Argentina on Sunday approved the COVID-19 vaccine developed by Chinese company Sinopharm for emergency use.
The office of President Alberto Fernandez announced that 1 million doses of the Chinese vaccine, which requires two doses per person, were expected to arrive in the country in the next few days.
"This will be a new vaccine that our country will have as part of the national government's prevention strategy in the fight against the COVID-19 pandemic," the government said.
Argentina, which has a population of about 45 million, has so far received 1.22 million doses of the Sputnik V vaccine from the Russian Gamaleya Institute and 580,000 doses of the Covishield vaccine, manufactured by the Indian Serum Institute and developed by Oxford University and AstraZeneca.
The country has registered over 2 million coronavirus cases. More than 51,000 people have died from the pandemic. Carla Vizzotti, Argentina's new health minister who was sworn in on Saturday, has pledged to strengthen oversight and transparency of the inoculation program.
Her predecessor stepped down on Friday after reports that people had been able to use connections to get priority access to COVID-19 vaccines, piling pressure on the government of President Fernandez.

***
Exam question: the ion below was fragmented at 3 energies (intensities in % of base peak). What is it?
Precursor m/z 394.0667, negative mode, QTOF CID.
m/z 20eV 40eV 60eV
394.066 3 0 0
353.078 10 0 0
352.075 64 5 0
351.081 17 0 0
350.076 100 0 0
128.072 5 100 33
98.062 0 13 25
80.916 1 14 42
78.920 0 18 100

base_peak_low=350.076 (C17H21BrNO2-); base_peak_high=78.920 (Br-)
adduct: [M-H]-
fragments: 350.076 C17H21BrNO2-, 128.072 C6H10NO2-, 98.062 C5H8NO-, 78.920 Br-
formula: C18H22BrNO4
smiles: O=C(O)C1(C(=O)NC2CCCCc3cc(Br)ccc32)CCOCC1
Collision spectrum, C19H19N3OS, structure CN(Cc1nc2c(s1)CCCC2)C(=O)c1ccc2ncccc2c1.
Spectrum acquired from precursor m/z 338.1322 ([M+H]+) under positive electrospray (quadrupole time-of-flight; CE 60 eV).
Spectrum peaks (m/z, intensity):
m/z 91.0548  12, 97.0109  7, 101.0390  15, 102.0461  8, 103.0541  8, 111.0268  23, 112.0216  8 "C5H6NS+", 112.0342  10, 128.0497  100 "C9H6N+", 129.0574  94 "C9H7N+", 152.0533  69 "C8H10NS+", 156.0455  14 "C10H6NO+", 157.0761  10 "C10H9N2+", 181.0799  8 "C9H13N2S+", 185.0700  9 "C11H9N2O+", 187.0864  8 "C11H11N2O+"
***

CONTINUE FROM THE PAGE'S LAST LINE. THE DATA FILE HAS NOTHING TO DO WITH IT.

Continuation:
"We will strengthen the tools and actions that guarantee fairness in access to vaccines, monitoring compliance with the planned process," Vizzotti, 47, a doctor and specialist in infectious diseases, wrote on Twitter after taking office.
Earlier, another Chinese vaccine maker, CanSino, said their vaccine has started late-stage clinical trials in Argentina. The vaccine, Ad5-nCoV, is China's first single-shot vaccine and one of the five candidate vaccines that has entered Phase-III trials.
Over 40,000 people in Mexico, Russia, Pakistan, Argentina and Chile had participated in the Phase-III trials, according to the company's statement on February 1.
The vaccine recorded an efficacy of 74.8 percent in preventing symptomatic cases and a 100 percent success rate in preventing severe disease in Pakistan, Dr. Faisal Sultan, special assistant to the prime minister on health in Pakistan, said on his Twitter.
He also cited data from an independent data monitoring committee, saying that an interim analysis conducted in multiple countries including Pakistan showed 65.7 percent efficacy at preventing symptomatic cases and 90.98 percent at preventing severe disease.
(With input from Reuters)